Academic journal article Refuge

Narrating "Home": Experiences of German Expellees after the Second World War

Academic journal article Refuge

Narrating "Home": Experiences of German Expellees after the Second World War

Article excerpt


This article explores the experiences of forced displacement through the narratives of expellees in Germany after the Second World War. It considers how disruptions of "home" over time and space have led to constant deconstructing and reconstructing of home. Based on autobiographical interviews, this article argues that home is multidimensional and contradictory, changing over time and through experiences, becoming simultaneously connected to a specific place and time while transcending this rootedness. This continuous contestation of home has led expellees to form an imagined, idealized, and romanticized notion of their Heimat that exists in memory and is combined with their current home, Zuhause.


Cet article etudie les experiences de deplacement force a travers les recits des expulses en Allemagne a la suite de la Deuxieme Guerre mondiale. Il considere le processus par lequel les perturbations dans Videe d'un <> dans le temps et Vespace ont mene a une deconstruction et reconstruction constante de cette notion. En se basant sur des entrevues autobiographiques, cet article avance que Videe de <> est multidimensionnelle et contradictoire, se transformant a travers le temps et les experiences, s'attachant a un lieu et tempsparticulier et en meme temps evoluant au-dela de cet enracinement. Cette contestation continuelle de Videe de << chez-soi>> a mene les expulses a former une notion imaginee, idealisee et romantique de leur Heimat qui existe dans la memoire et qui est conjuguee avec Videe de leur Zuhause, leur chez-soi actuel.


There were twelve million German refugees and expellees in Germany after the Second World War. This was one of the biggest movements of people in Europe's recent history, yet little is known about how individuals experienced it. (1)

In this article my aim is to explore how expellees experienced their expulsion and subsequent repatriation, and how this influenced their understanding of "home." Following Malkki, I will examine their experiences to "question the notion of identity as a historical essence rooted in particular places, or as a fixed and identifiable position in a universalizing taxonomic order." (2) Broadly speaking, their common experience was an expulsion from their childhood home and being placed in a "home by chance." (3) Disruptions of "home" forced them to continuously negotiate meanings of home, both materially and symbolically.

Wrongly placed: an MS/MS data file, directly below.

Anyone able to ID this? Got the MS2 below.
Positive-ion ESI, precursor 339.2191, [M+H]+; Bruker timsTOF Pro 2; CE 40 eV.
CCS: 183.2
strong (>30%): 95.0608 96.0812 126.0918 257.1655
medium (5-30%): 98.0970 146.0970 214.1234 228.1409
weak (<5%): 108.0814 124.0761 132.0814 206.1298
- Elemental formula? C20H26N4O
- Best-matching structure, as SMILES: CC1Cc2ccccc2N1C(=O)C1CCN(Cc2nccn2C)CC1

Among the narratives in this research three main chronological phases of "home" emerged. The first is dominated by a sense of "loss," the second phase by "itinerancy," and the final phase is "settlement." These three phases will be explored in this article.

These experiences of "home" contributed to a distinct construction of what "home" means to expellees. Previous studies on this topic found that expellees make a clear distinction between Zuhause (at home) and Heimat homeland, (4) where ties to the "homeland" are maintained, and the new home is only reluctantly accepted. (5) Such discourses are present in personal and collective narratives. (6) "Home" here is a multidimensional concept, which includes personal and social aspects as well as physical, emotional, material, and symbolic meanings. Furthermore, "home" can be contradictory and ambivalent, fixed and yet without boundaries. (7)

By analyzing the three phases of "home" in the narratives of expellees, my aim is to understand what "home" and "homeland" means to them, how these phases have influenced expellees' construction of "home," and to what extent recent theories can explain these constructions. In this article I will first discuss the concept of home and the historical context of this article. I will then explore the three phases of "home" as narrated by the expellees and finally evaluate how they contribute to a conceptualization of "home"--in short how displacement, deterritorialization, and exile shape the construction of "home. …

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